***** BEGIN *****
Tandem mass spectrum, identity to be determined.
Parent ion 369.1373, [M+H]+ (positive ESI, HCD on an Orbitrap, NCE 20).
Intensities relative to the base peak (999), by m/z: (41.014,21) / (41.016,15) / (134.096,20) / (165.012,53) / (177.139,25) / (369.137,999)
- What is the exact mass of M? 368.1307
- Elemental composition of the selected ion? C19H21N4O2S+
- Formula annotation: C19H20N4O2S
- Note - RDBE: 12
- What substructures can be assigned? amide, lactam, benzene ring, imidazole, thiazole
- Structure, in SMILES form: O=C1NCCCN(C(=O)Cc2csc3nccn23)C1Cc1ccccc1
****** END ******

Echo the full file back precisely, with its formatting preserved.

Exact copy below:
Tandem mass spectrum, identity to be determined.
Parent ion 369.1373, [M+H]+ (positive ESI, HCD on an Orbitrap, NCE 20).
Intensities relative to the base peak (999), by m/z: (41.014,21) / (41.016,15) / (134.096,20) / (165.012,53) / (177.139,25) / (369.137,999)
- What is the exact mass of M? 368.1307
- Elemental composition of the selected ion? C19H21N4O2S+
- Formula annotation: C19H20N4O2S
- Note - RDBE: 12
- What substructures can be assigned? amide, lactam, benzene ring, imidazole, thiazole
- Structure, in SMILES form: O=C1NCCCN(C(=O)Cc2csc3nccn23)C1Cc1ccccc1